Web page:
Dear Readers: At Thanksgiving, families come together to celebrate, but this year the coronavirus has caused us to be cautious about who we come in contact with. So the Centers for Disease Control and Prevention (CDC.gov) has come out with the following suggestions for a safe Thanksgiving celebration:
● Having a small dinner with only people who live in your home.
● Safe delivery of foods to neighbors and homebound folks that doesn’t involve contact.
● Virtual dinner and sharing recipes and stories with friends and family.
● Shopping online instead of in person the days after Thanksgiving.
● Watching football, movies and parades on TV at home.
● Having a small outdoor dinner with family and friends from the neighborhood.
● Visiting a pumpkin patch or apple orchard using hand sanitizers and masks.
● Attending small outdoor sports events with safety precautions in place.
(Avoid high risk activities to help prevent the spread of the virus.)
● Shopping in crowded stores just before, on or after Thanksgiving.
● Participating or being a spectator at a crowded race.
● Attending a crowded parade.
● Going to large indoor gatherings with people not in your family.
● Drinking alcohol or taking drugs, which can impede judgment and lead to risky behavior.
Stay vigilant and stay healthy during this holiday season.
Dear Heloise: I was traveling last week, and there was a group of kids hanging out in the parking lot of the hotel I was staying in. They made me nervous. I was glad that I had looked up the non-emergency number of the police in the city I was visiting before I left on my trip. I called them and told them of my concern. They could not have been nicer, and they sent an officer by and presumably told the kids not to loiter in the parking lot, and the kids left the area.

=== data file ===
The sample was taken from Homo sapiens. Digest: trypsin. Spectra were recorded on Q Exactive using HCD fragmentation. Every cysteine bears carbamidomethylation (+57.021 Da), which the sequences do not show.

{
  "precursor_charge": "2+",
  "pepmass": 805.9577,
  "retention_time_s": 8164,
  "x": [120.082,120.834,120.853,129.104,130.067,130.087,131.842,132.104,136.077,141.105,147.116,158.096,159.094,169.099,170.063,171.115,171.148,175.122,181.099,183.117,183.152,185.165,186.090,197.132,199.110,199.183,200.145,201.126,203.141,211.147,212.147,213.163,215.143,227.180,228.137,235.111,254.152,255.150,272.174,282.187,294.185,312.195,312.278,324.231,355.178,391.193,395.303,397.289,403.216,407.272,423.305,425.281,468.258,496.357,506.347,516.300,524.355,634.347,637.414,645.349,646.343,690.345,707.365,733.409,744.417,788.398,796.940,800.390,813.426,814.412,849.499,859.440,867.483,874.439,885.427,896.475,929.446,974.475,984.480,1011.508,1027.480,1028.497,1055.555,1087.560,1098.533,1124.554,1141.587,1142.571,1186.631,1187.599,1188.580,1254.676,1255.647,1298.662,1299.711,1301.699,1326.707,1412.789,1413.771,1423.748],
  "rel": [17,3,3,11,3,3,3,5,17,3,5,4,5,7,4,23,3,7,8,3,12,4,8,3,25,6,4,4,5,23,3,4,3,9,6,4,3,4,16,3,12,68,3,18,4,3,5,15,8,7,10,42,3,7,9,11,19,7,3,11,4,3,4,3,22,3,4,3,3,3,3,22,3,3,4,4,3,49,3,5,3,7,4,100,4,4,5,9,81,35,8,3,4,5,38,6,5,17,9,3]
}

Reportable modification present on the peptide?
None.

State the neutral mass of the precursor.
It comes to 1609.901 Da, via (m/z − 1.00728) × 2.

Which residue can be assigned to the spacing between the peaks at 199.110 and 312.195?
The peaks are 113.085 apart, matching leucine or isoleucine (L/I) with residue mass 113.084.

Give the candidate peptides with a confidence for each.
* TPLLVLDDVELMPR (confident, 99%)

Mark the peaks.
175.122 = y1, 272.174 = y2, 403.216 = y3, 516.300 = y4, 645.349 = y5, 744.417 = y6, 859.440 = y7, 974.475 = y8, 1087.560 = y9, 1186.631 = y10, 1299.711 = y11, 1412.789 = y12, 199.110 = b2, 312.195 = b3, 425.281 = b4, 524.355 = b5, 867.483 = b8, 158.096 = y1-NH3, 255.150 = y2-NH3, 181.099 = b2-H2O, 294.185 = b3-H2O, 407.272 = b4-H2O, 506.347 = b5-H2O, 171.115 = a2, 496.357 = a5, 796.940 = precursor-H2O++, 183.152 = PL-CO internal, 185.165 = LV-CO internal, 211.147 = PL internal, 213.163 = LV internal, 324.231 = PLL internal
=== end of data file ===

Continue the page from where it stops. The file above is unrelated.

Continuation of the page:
It saved time having this number handy.
— Justine in Ohio
Dear Heloise: I have found that by using a king-size satinlike (slippery) pillowcase under my bum in bed allows me to turn over so much easier. It is especially good for anyone who may have nerve pain in their back, hips, legs, etc. It has been a godsend for me. I hope this helps someone else.
— Peg, Port Charlotte, Fla.
Dear Heloise: Yes, I remember your mother's advice. I'm 84 and have always read her column (and yours).
You wrote recently in the Bozeman Daily Chronicle about quick cleanups. What I say is "never go empty-handed." If you're leaving a room, pick up and take with you anything that's out of place. My grandmother's favorite saying was "a place for everything and everything in its place." Between the two of them (and you, too), my home is never cluttered. Neatness counts!
— Jean Farnam, Three Forks, Mont.
2020, King Features Syndicate